Corbyn ‘Primed and Ready’ to Shape Socialist Future for BritainBy and
Labour can build on success to beat May’s Tories, leader says
Euphoric mood in Brighton as left-wing agenda is laid out
Labour leader Jeremy Corbyn closed his party’s conference in Brighton with a call to Prime Minister Theresa May to step aside and an appeal to his euphoric followers to prepare to take over the government of Britain.
After a four-day conference that cemented his position as leader of a socialist revival in the U.K., Corbyn promised a radical left-wing agenda that would seize state control of railways, energy companies and water suppliers.
“We are now the political mainstream -- our manifesto and our policies are popular because that’s what most people in our country actually want, not what they’re told they should want,” Corbyn, 68, told cheering opposition activists in the southern seaside city on Wednesday. “The Labour campaign machine is primed and ready to roll.”
Labour’s strong showing in the June election erased May’s majority and is the springboard to victory at the next vote, Corbyn said. A weakened May is beset by splits among Conservatives over Brexit and must call an election by 2022. The question is whether she can hold her government together that long.
Having steered clear of splits in his own party over Brexit by dodging a vote at the conference, Corbyn highlighted divisions in May’s negotiating team as he pledged to negotiate a “jobs first” break from the EU.
“Respecting a democratic decision doesn’t mean giving the green light to recklessness,” Corbyn said. “We’re not going to be passive spectators to a hopelessly inept negotiating team putting at risk people’s jobs, rights and living standards. A team more interested in posturing for personal advantage than in getting the best deal for our country.”
Corbyn reiterated Labour’s pledges to stay in the single market during a transition period and guarantee the rights of EU citizens in Britain: Labour’s Brexit approach would “guarantee unimpeded access to the single market” while giving state support to industry that is not permitted under EU rules.
“They’re hanging on by their fingertips,” Corbyn said of the Tories in his 77-minute address to delegates, which was punctuated by standing ovations. “This is a weak and divided government with no purpose but clinging to power.”
He described May’s administration as a “coalition of chaos,” borrowing the wording of her pre-election warning against a Labour-led government. “We are ready and the Tories are clearly not. They’re clearly not strong and they’re definitely not stable.”
Corbyn promised to introduce rent control and invest in the state-run National Health Service -- improve opportunities for young people and support for the elderly -- in a speech that ran over an hour and capped with rapturous applause.
“It was a speech designed to please those in the hall and those members of the party who think he’s great and the Messiah,” said Steven Fielding, professor of politics at Nottingham University. “But Labour lost the last election. They seem to think more of the same is going to deliver more votes for Jeremy. The polls don’t suggest that.”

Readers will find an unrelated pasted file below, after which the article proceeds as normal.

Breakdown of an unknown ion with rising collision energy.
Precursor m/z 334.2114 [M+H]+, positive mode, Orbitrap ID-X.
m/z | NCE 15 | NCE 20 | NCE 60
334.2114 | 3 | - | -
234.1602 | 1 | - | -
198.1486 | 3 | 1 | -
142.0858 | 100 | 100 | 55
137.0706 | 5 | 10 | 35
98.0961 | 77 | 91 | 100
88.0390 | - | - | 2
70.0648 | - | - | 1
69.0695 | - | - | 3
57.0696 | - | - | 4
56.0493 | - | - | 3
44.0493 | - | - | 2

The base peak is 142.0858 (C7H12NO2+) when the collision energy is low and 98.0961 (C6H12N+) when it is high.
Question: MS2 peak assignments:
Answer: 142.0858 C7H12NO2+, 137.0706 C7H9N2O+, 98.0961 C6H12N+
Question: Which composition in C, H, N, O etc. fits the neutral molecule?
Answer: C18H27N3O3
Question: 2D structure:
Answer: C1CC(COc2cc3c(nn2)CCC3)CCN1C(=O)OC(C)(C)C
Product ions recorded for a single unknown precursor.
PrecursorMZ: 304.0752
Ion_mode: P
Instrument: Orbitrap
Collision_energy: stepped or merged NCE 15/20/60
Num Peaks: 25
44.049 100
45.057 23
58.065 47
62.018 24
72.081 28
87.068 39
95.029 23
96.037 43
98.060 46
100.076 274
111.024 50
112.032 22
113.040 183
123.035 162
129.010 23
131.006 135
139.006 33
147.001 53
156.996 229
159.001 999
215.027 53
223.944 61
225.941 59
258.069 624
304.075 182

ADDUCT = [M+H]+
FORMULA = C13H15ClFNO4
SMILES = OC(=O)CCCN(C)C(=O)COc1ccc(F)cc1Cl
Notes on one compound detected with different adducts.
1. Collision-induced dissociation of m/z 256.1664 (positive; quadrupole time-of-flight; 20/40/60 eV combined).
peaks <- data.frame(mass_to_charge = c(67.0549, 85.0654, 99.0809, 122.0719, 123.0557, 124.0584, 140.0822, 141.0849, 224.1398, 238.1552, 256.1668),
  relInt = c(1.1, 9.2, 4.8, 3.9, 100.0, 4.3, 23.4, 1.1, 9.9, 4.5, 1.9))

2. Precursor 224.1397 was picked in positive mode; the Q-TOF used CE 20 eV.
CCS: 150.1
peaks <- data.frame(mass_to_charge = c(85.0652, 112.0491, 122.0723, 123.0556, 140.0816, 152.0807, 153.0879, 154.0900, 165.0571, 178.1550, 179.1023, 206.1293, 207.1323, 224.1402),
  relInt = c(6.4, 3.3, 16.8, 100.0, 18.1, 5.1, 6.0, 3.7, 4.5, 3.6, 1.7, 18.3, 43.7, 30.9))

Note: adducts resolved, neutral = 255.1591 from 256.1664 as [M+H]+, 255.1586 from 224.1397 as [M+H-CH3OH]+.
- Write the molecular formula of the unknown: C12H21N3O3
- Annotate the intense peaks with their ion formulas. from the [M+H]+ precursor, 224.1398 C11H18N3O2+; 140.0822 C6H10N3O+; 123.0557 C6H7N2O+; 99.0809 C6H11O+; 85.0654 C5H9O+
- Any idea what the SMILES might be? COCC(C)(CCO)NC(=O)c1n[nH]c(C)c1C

Most recent opinion polls show Labour slightly ahead of the Conservatives, but probably not by enough for a parliamentary majority. A YouGov Plc survey this week still showed May leading Corbyn on who would be the better prime minister by 37 percent to 29 percent.
During the week, the convention hall and meeting rooms repeatedly echoed with chants of Corbyn’s name as scarves, T-shirts and comic books for sale celebrated the politician-cum-pop-icon and his completion of the project to wrest back left-wing control of the 117-year-old party after its shift to the center under Tony Blair.
“It was a very inspiring speech that’s given me hope for the future,” said Georgina Harris, a 53-year-old nurse from eastern England who was wearing a Corbyn badge and scarf. “It felt like a carnival atmosphere.”
Corbyn was cheered when he attacked Donald Trump’s decision to withdraw from the Paris climate-change accord and the U.S. president’s speech to the United Nations threatening military action against North Korea.
Labour is in tune with the needs of voters after “politics finally caught up with the crash of 2008,” Corbyn said. The conventional argument that elections can only be won from the center, a line followed by Corbyn’s predecessors Blair, Gordon Brown and Ed Miliband, needs to recognize that the center ground moves, he told delegates.
“The political center of gravity isn’t fixed or unmovable, nor is it where the establishment pundits like to think it is. It shifts as people’s expectations and experiences change and political space is opened up,” Corbyn said.
The speech -- in keeping with the rest of the conference -- was thin on specific policy detail and did not spell out how the party’s spending goals will be funded, other than a suggestion that business will be asked to pay “a bit more.”
‘Not the Enemy’
Stephen Martin, director general of the Institute of Directors, accused Corbyn of failing to recognize the importance of companies to the British economy.
“Labour may see themselves as a government in waiting, but if they are to govern, they will need to recognize that business is not the enemy,” he said. “The shame is that there are plenty of areas where Labour and business could work together effectively.”
For Cameron Clack, a 22-year-old student, Corbyn pulled off a rare feat in politics: “he’s taken people that were disenfranchised and that had no interest in politics and brought them into the fold.”
— With assistance by Robert Hutton